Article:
Leaders of the EU have called a summit within a week to discuss the result of the referendum. It will be held with 27 other member countries. The UK is not invited and will not be attending, meaning it will be the first EU Summit without UK attendance.
A surprise win for Leave
The win came as even more of a surprise as a poll released on referendum day showed Remain with a lead of 52% to 48% over Leave. Whilst the polls did get the last General Election predictions badly wrong, the general consensus was that Remain would emerge victorious, with UKIP leader Nigel Farage admitting he felt “Remain may have edged it”, before later “un-conceding”.
Many young people disappointed
Across the United Kingdom, there have been mixed reactions to the outcome. The majority of young people have expressed disappointment at the results, with three in four young people voting Remain, whilst the majority of people aged 65 + voted Leave. Many young people have felt that the vote was unfair, as they feel their future has been governed by the largely Eurosceptic older generation. However, many celebrated Leave’s victory, and it was dubbed Britain’s “Independence day” by many.
A second EU referendum? Petition goes viral.
Some people, not satisfied with the result, have signed another online petition, this time on HM Government’s official petition site. The petition calls for a second EU referendum on the grounds that the majority was under 60% with a turn-out of less than 75%. There was a 72% turn-out to vote in the referendum on Thursday. The petition has proved so popular that the Government’s petition website crashed on numerous occasions on Friday. The poll has already passed the 100,000 signature mark needed for it to be considered for debate in Parliament and at the time of writing the number of signatures stands at 224,316 [update: it is now over three million].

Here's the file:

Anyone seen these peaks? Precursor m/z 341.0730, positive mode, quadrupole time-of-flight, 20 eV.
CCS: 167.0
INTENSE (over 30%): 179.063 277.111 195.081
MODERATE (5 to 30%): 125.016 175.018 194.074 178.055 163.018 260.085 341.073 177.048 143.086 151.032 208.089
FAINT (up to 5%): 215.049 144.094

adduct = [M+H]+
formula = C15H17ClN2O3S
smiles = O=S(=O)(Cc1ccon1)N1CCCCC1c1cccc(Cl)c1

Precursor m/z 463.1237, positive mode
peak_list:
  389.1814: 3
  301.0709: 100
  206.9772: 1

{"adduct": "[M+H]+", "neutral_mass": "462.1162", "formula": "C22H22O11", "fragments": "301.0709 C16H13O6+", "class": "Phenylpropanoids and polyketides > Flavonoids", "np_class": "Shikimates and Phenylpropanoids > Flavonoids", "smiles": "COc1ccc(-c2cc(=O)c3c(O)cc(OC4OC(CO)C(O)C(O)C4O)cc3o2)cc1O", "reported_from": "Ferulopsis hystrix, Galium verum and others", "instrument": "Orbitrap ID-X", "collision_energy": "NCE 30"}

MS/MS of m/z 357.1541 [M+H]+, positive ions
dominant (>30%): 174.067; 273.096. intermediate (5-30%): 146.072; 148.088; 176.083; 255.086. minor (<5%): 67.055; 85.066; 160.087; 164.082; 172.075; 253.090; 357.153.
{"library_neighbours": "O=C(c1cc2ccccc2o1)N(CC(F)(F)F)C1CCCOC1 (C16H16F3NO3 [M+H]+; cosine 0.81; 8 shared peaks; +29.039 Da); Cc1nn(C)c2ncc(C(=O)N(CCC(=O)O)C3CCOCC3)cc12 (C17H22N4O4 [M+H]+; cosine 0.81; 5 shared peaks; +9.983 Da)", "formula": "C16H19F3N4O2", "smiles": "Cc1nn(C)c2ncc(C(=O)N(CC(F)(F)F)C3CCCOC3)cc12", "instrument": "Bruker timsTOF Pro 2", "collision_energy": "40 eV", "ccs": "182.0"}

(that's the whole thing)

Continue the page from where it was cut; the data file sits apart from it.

The EU Referendum has arguably been one of the most brutal and interesting political events in modern times. Whilst the UK has voted to Leave, and this could have serious repercussions in the years to come, the debate has re-opened old wounds in parties and has raised interesting questions about the future of the EU itself, with some parties in France and other EU nations already demanding their own referendums.
What did you think of the result of the referendum? Are you pleased about the outcome or disappointed? What do you think influenced the result? Let’s get discussing in the comments below.
Sub-editor’s note: It takes two seconds to comment – you can use your Facebook or Twitter login details! Comments below.
Has Youth Work ever been important to you? Share your experience 23rd-30th June 2016 for Youth Work Week to tell decision-makers, young people and others how important it is! You can share an article via theSprout or, in 140 characters or less, you can Tweet @YWWales / #LoveYWW!
Related Film & Info For Young People:
In a muddle about voting? Check out our BRAND NEW Voting page in our Info section here. Includes handy tips on what to do if you’re too young to vote.